Arizona football coaches have forever misjudged, misread and misplayed their starting quarterback selections. It’s as traditional as singing “Bear Down” in the locker room.
Bruce Hill initially lost his job to Nebraska transfer Jerry Davis in 1973. Once on the field, Hill went 26-6 as a starter.
Tom Tunnicliffe sat on the bench as future MLB outfielder Kevin Ward, started three games in 1980. Tunnicliffe would break most of the school’s passing records the next 3½ seasons.
Sophomore Alfred Jenkins lost the No. 1 job to JC transfer Jon Conner to open the ’84 season. Conner tore up his knee in the opener, and Jenkins then went 24-11-1 as a three-year starter.
To become Arizona’s starting quarterback, one must (a) pay dues, (b) sit on the bench or (c) wait for someone to get hurt. There has been no quick, clean and instant discovery of a No. 1 quarterback.
Certainly not Khalil Tate.
Desert Swarm QB Dan White redshirted after transferring from Penn State, where he never stepped on the field. He went 24-9 once he got a chance at Arizona. Jason Johnson didn’t play a lick for three years before becoming the first Wildcat to pass for more than 3,000 yards in 2003.
Most, like Tate, have done the full A-B-C routine. Let’s scroll through the years:
In 1996, Brady Batten won the starting QB job over the explosive Keith Smith, who was Arizona’s most athletic quarterback of the pre-Tate days, ultimately replacing Batten and starting 31 games.
Ironically, in Arizona’s historic 12-1 season, 1998, coach Dick Tomey didn’t choose a starting quarterback. Smith and Ortege Jenkins shared the job; Smith threw 165 passes, Jenkins 142.
Finally, Matt Scott lost his job to Nick Foles in Game 3 of the 2009 season, after which Foles started 33 consecutive games and rewrote Arizona’s passing records.
Is it really that difficult for a coach to determine which of the quarterbacks who participate in 20 spring practices and 25 training camp practices is the best?
It must be.
Rich Rodriguez chose Brandon Dawkins as his opening night starter against NAU as an apparent injury-free Khalil Tate played garbage time, attempting one pass.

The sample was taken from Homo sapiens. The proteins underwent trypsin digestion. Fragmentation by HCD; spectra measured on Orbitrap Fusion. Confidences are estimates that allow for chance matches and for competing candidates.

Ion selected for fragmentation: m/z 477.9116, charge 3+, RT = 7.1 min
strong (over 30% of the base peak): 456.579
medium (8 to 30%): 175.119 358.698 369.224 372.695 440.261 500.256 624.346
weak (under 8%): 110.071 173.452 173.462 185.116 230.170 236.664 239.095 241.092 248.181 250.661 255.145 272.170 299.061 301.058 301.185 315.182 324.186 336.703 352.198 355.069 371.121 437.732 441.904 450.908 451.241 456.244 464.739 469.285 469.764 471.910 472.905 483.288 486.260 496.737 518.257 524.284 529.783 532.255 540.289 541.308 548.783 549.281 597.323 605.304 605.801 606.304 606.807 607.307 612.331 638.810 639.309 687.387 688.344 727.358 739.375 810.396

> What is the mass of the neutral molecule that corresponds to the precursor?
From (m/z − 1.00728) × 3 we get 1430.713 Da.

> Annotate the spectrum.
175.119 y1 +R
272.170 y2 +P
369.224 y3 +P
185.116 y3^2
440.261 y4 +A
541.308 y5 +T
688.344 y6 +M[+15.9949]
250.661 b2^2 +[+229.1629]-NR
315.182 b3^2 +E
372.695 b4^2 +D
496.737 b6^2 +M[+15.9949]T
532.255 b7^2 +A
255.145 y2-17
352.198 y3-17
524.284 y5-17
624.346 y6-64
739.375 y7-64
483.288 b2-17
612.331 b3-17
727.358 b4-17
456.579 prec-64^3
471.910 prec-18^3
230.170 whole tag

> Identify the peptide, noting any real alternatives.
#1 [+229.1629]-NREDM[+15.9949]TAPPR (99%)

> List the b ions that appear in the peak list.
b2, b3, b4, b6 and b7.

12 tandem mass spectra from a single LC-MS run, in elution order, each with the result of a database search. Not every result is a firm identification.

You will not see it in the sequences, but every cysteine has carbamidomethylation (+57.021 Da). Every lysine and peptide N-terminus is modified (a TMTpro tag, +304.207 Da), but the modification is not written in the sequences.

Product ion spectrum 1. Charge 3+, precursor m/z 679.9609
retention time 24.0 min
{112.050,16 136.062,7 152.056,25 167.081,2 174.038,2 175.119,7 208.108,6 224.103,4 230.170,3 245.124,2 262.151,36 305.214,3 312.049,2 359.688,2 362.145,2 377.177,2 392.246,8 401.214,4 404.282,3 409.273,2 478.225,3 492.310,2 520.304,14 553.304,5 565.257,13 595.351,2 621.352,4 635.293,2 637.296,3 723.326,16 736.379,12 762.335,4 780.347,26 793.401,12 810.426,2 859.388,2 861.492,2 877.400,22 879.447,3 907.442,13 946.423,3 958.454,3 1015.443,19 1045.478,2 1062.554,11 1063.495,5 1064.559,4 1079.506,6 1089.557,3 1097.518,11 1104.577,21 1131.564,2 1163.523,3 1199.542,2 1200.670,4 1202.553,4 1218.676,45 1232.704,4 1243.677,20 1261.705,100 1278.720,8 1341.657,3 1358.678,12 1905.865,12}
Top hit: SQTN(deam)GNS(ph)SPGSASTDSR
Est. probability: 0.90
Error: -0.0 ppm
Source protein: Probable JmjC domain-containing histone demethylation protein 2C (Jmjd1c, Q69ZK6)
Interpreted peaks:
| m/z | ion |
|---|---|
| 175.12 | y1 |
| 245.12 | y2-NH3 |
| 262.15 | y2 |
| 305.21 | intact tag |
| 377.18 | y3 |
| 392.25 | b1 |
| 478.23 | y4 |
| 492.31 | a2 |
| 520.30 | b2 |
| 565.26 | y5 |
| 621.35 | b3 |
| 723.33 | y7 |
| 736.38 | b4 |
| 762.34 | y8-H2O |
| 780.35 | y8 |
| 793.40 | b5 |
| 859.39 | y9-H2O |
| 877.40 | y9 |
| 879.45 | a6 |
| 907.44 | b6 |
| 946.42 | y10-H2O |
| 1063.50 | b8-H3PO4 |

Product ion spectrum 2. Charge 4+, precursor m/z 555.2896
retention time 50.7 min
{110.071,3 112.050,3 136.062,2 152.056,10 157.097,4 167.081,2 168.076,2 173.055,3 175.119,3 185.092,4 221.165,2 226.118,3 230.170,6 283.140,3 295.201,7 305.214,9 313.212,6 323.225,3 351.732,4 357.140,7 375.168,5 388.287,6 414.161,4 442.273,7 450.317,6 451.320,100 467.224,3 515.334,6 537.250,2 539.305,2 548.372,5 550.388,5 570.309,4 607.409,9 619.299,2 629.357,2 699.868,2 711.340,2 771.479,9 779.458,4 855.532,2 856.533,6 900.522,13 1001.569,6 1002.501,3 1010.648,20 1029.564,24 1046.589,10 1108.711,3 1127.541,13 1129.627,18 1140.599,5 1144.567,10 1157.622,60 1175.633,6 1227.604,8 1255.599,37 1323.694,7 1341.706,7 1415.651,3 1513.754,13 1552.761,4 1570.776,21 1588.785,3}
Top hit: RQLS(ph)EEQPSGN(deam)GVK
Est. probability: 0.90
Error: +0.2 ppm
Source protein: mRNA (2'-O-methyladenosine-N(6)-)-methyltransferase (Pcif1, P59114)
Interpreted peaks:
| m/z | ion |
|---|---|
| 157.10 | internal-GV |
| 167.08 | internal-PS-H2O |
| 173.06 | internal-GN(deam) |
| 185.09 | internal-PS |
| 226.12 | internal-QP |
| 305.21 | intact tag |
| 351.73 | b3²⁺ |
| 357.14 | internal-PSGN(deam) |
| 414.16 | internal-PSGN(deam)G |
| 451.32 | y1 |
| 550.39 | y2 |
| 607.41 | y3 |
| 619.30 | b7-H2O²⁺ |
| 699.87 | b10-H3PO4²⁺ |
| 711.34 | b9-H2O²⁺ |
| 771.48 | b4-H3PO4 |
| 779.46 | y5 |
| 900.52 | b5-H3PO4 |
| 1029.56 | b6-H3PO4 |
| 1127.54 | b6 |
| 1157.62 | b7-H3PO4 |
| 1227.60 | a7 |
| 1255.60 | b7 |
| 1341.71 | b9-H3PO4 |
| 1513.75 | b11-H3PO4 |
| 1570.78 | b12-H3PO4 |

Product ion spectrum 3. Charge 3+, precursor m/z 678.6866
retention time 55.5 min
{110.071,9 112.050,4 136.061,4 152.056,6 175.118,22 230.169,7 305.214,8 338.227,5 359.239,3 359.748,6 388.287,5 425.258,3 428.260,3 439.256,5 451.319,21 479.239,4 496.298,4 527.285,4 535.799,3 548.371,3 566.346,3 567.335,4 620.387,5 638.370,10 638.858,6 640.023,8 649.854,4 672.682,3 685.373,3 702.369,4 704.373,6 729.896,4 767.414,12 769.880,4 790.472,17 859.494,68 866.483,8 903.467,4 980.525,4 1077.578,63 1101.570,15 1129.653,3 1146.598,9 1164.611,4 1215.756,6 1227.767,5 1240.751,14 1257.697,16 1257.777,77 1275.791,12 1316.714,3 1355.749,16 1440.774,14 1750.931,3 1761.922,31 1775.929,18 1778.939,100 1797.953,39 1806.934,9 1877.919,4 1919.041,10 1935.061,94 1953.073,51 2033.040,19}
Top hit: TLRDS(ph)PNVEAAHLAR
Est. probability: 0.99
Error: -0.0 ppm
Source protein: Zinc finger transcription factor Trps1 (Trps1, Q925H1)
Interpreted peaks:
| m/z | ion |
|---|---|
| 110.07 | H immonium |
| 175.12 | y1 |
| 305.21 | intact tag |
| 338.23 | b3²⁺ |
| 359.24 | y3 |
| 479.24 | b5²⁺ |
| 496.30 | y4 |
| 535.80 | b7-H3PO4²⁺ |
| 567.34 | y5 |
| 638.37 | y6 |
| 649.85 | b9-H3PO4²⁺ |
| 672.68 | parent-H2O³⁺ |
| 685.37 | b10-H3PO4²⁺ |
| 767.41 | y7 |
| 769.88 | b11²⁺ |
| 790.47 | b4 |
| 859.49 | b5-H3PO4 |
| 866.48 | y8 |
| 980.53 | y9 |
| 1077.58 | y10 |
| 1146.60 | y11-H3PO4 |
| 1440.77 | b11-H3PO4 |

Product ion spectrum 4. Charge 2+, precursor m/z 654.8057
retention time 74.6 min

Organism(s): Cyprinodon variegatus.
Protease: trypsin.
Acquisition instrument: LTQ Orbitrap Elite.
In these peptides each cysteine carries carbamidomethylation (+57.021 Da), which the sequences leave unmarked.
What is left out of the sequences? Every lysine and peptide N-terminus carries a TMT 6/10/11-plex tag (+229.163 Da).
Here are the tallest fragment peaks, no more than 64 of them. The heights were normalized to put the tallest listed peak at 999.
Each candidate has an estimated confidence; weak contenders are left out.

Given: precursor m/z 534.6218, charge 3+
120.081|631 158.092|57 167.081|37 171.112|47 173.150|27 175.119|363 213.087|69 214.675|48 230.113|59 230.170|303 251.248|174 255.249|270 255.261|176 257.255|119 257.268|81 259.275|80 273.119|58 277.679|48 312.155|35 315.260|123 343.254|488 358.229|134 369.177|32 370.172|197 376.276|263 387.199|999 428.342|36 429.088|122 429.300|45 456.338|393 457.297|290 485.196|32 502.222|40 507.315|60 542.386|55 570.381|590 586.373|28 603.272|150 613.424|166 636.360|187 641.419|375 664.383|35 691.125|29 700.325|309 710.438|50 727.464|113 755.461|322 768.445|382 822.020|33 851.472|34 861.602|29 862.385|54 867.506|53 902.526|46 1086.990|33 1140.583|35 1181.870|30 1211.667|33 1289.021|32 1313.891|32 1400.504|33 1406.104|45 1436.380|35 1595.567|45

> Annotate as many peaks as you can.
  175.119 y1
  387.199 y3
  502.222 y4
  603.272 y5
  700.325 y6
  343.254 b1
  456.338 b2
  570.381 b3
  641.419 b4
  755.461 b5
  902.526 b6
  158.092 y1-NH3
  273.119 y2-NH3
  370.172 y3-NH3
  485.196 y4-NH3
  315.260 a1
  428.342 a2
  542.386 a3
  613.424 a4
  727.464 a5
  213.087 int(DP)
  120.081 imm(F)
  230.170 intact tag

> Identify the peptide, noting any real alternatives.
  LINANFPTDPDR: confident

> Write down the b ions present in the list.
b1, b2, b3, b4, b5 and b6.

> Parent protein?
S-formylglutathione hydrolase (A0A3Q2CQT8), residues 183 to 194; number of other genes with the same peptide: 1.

Has any coach ever been so wrong? Absolutely.
In 2003, Cal coach Jeff Tedford started Sahuaro High School grad Reggie Robertson in the Bears first three games. But after losing to Kansas State and Colorado State, Tedford benched Robertson and put in an unknown junior-college transfer.
A week later Cal stunned No. 3 USC as Rodgers threw for 217 yards and two touchdowns. Everything changed at Cal, a school that had gone 1-10 two years earlier. Launched by Rodgers’ arrival, the Bears went 36-15 the next four seasons.
Is Khalil Tate the new Aaron Rodgers, a triggerman who can take Arizona to unimagined heights? It’s a seductive theory.
If any coach knows how to take advantage of a second QB choice, it is RichRod.
In Game 7 of West Virginia’s 2005 season, RichRod continued to start Adam Bednarik at quarterback. The Mountaineers trailed Louisville 24-7 in the fourth quarter. Sitting on the sideline was redshirt freshman QB Pat White, who was the Khalil Tate of 2005.
White, from Daphne, Ala., and was not recruited by the Crimson Tide, visited Auburn, Kentucky, LSU, Mississippi State and Vanderbilt but those schools projected him as a receiver or an athlete who might play safety someday.
Sounds like the way USC and UCLA labeled Khalil Tate.
White was drafted in the fourth round by the Los Angeles Angels that summer, but eschewed a six-figure baseball bonus and enrolled at West Virginia, where RichRod, entering Year 4, was 20-17.
White redshirted in 2004. Bednarik, a sophomore, was to be WVU’s quarterback of the future.
But while trailing Louisville with 11 minutes remaining, Bednarik injured his right foot. It turned out to be Brandon Dawkins bouncing into the Colorado Buffaloes bench.
In the final 11 minutes and three overtimes, White was “discovered.” West Virginia won 46-44. Ten years later, RichRod told the Pittsburgh Post-Gazette that White’s debut changed everything.
“Patrick looked like a veteran,” RichRod said in 2015. “He was a redshirt freshman playing his first year of college football, but he came in there with so much poise.
“The bigger the stage and the more at stake, the better he was. He elevated his game. After he did that, you were like ‘Wow.’ This guy, we knew he was special, but he’s more than that.”
After inserting his No. 2 choice at West Virginia, RichRod won 27 of his next 31 games.
If you’re tempted to say “déjà vu,” please do.